NASCAR physics

Although NASCAR started the moonlight as an illegal racing car, it has also developed into a sport that is not only fun but also physics. It is an obvious element of physics and aerodynamics that these cars need to achieve the 200 mph speed with the minimum drag coefficient. But there are other forces like Newton's Movement Law and its centripetal power.

Newton's Law of Movement states that a body will stay in motion unless it has some external power. For example, in the outer space, in the absence of gravity, an object continues forever. So there are forces that resist the movement of the vehicle such as windshield and other than centripetal forces.

Centripetal force should not be confused with centrifugal force. However, without being too technical, we can think of centripetal force as a true force that is perpendicular to the movement of the moving body. The centrifugal force is a fictitious force and what we feel when we roll out of a moving vehicle is the reaction force. Centripetal power in NASCAR physics is key to keeping a car on the track. The tires of the vehicle provide the friction that is part of the centripetal force. The centripetal force retained along the course must not exceed the square of the car's speed. If you simply catch the car when the car is moving too fast, the wheels leave the ground and an accident occurs. The physics of NASCAR requires the race track to be engaged in order to increase friction (part of the centripetal force) to keep the car.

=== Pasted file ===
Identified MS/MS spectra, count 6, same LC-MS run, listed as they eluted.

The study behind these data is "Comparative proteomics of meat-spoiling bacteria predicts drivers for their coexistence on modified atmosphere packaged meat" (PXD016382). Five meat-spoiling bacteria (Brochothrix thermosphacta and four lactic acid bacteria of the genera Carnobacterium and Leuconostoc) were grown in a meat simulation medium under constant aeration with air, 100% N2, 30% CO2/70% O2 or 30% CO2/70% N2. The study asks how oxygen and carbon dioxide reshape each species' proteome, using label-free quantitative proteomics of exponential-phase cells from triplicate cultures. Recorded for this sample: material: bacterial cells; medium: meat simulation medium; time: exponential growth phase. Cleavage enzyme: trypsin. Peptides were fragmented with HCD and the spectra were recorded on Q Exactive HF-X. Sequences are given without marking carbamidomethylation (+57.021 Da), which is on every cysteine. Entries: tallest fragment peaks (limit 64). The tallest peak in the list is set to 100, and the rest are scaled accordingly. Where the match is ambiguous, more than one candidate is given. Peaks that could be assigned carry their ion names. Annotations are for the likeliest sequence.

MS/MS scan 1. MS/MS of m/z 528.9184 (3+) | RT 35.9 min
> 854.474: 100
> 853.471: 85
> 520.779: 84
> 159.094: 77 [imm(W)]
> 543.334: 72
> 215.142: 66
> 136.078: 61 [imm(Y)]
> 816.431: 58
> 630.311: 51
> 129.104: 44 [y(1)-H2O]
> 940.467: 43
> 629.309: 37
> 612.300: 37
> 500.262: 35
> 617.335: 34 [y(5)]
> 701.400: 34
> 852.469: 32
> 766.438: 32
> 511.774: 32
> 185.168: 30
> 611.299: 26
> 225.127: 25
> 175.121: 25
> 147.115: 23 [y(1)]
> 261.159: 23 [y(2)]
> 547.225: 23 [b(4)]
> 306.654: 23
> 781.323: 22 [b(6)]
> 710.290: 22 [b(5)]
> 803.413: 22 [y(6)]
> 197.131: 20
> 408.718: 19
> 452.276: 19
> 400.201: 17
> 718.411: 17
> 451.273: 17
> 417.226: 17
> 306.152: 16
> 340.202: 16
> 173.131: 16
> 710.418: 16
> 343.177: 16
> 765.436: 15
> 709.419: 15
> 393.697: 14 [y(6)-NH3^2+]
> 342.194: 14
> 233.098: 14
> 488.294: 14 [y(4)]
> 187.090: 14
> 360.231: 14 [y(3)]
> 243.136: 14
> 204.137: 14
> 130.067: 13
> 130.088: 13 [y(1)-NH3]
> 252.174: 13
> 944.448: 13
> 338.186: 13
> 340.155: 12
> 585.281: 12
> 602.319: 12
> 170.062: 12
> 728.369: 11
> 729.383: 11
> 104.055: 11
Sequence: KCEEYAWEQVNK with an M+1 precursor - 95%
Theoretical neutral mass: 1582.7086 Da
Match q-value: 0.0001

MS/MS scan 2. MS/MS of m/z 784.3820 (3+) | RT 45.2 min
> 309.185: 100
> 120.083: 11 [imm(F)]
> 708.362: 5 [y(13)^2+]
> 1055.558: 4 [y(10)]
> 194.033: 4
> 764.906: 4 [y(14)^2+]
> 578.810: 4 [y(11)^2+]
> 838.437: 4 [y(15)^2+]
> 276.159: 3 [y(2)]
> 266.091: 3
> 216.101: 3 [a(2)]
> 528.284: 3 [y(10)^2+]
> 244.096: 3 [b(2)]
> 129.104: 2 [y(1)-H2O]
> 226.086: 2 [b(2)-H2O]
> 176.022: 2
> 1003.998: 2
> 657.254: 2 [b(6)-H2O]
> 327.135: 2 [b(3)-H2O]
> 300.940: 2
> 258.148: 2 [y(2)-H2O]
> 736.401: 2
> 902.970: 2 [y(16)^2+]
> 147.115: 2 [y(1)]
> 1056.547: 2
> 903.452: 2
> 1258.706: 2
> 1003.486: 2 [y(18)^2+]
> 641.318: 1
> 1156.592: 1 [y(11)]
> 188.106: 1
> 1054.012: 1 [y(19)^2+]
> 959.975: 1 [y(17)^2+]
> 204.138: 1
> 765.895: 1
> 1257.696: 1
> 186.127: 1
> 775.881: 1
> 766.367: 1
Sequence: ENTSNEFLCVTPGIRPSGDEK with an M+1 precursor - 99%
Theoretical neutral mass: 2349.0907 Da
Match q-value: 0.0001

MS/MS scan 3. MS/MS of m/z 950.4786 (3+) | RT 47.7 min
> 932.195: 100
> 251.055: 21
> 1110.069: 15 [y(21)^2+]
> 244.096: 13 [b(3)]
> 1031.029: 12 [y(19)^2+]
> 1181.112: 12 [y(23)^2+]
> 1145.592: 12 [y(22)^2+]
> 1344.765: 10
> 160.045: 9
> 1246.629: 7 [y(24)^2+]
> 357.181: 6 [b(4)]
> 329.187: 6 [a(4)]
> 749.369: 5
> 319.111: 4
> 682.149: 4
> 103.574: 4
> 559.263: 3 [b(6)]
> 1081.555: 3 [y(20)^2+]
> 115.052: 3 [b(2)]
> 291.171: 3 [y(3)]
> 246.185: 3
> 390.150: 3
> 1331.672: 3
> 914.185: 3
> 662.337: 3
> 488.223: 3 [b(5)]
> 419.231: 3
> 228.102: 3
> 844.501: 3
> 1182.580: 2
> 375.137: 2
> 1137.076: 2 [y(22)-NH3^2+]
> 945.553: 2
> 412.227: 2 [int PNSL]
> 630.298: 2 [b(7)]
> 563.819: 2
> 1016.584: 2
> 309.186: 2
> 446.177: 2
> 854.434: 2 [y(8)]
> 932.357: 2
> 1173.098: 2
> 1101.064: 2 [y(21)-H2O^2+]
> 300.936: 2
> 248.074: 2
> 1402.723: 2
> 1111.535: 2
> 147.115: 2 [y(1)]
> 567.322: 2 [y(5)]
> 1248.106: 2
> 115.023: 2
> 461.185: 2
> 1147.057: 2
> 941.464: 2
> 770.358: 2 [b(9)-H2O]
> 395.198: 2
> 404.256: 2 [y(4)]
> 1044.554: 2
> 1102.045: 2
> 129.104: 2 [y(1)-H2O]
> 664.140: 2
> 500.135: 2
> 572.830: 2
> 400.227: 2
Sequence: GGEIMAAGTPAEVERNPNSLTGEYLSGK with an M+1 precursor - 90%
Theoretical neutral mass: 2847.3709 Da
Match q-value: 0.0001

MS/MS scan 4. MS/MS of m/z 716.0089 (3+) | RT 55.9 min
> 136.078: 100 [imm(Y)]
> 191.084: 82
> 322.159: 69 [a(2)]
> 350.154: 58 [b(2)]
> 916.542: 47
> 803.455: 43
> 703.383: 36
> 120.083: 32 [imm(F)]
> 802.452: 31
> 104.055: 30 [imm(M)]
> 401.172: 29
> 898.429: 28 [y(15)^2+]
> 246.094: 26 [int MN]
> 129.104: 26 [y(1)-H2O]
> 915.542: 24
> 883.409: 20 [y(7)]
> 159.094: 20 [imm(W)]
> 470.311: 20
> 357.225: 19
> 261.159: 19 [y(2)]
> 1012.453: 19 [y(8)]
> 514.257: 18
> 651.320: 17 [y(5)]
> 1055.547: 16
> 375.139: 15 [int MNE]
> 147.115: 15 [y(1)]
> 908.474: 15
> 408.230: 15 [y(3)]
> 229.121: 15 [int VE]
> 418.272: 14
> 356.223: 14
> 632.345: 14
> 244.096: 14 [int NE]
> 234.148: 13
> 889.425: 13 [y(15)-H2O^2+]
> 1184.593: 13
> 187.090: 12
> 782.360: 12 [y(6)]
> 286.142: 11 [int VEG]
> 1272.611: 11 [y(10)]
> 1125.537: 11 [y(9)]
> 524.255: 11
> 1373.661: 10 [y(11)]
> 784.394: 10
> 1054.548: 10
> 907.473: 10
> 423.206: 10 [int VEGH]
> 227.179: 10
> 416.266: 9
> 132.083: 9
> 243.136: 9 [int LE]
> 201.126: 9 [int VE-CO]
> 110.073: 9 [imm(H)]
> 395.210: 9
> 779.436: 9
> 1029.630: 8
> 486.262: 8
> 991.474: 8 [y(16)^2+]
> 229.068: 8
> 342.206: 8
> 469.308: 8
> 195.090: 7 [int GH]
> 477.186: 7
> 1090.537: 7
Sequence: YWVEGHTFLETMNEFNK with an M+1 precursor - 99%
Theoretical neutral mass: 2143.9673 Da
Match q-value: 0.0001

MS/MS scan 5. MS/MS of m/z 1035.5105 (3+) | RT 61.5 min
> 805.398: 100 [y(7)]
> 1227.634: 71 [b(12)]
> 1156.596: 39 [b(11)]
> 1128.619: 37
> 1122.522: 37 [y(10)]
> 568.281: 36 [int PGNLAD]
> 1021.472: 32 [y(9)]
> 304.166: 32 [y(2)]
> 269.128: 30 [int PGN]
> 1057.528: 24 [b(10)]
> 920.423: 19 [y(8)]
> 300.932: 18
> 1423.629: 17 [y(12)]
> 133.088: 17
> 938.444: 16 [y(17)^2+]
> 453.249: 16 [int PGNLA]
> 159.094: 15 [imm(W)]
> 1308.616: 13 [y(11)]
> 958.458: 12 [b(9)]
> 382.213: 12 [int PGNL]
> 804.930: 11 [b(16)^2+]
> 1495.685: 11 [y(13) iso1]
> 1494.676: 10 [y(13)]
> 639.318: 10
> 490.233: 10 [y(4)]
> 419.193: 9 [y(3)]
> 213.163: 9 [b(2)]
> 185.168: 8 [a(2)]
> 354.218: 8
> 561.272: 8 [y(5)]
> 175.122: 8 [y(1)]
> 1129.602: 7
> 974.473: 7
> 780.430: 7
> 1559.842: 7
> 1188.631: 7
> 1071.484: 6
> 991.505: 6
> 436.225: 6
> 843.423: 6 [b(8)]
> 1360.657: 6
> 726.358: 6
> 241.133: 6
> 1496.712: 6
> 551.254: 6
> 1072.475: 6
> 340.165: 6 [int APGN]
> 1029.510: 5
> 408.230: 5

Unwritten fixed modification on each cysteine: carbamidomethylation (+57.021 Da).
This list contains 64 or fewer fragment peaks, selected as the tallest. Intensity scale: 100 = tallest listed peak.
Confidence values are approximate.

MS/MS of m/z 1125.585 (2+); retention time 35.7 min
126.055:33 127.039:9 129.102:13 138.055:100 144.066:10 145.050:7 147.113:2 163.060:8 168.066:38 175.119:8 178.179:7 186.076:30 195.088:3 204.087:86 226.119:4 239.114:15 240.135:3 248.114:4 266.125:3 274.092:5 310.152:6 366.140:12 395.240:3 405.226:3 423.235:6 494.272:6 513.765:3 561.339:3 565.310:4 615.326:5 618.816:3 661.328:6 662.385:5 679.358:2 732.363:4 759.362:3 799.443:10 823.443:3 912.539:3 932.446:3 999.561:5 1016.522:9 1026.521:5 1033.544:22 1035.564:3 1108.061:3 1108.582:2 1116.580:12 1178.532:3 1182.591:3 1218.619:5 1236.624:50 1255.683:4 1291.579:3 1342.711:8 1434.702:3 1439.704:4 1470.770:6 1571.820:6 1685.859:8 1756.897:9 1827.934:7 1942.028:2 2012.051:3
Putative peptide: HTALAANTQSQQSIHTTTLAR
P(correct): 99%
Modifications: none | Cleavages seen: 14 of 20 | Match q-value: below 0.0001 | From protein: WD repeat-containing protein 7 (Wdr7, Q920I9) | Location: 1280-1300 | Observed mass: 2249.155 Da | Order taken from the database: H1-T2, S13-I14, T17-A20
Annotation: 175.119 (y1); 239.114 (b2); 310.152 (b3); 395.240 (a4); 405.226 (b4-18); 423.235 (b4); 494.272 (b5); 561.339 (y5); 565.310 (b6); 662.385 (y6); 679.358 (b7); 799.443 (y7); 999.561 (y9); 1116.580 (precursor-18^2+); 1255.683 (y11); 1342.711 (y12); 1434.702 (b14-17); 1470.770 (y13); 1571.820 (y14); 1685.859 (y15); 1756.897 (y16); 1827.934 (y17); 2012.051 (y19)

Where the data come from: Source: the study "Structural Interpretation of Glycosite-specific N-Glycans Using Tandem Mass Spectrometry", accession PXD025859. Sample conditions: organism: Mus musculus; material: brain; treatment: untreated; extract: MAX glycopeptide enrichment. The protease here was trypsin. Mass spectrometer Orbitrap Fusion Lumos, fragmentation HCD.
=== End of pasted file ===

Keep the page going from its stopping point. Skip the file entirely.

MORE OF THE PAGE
Another element of physics, the track is the center of gravity during the race. The gravitational center is basically the point where you can balance the car on the top of the flag pole (theoretically). Racing cars must have low center of gravity to keep the weight close to the track. If a vehicle has a high center of gravity, you may lose control if you go much faster to the turn. Think of an ambulance service with a high-profile area of ​​illness. If the ambulance turned too fast, it would be overwhelmed. But if your profile was not too high, you can make the turn faster because the center of gravity is lower.

The ambulance needs a high profile to acquire and treat patients, but the physics of NASCAR dictates the low mid-point to use more centripetal forces and keep the track at a turn.

Next, NASCAR's physics requires the machining of engine components that are important to building horsepower with minimal friction. You want friction if you need centripetal power, but you do not want it inside a motorcycle. This is why internal engine parts are machined within very accurate tolerances – much more precisely than cars for family and everyday use. Why? This is because it minimizes the friction within the engine. When the motors are pulling torque at this speed, friction is a very dangerous enemy.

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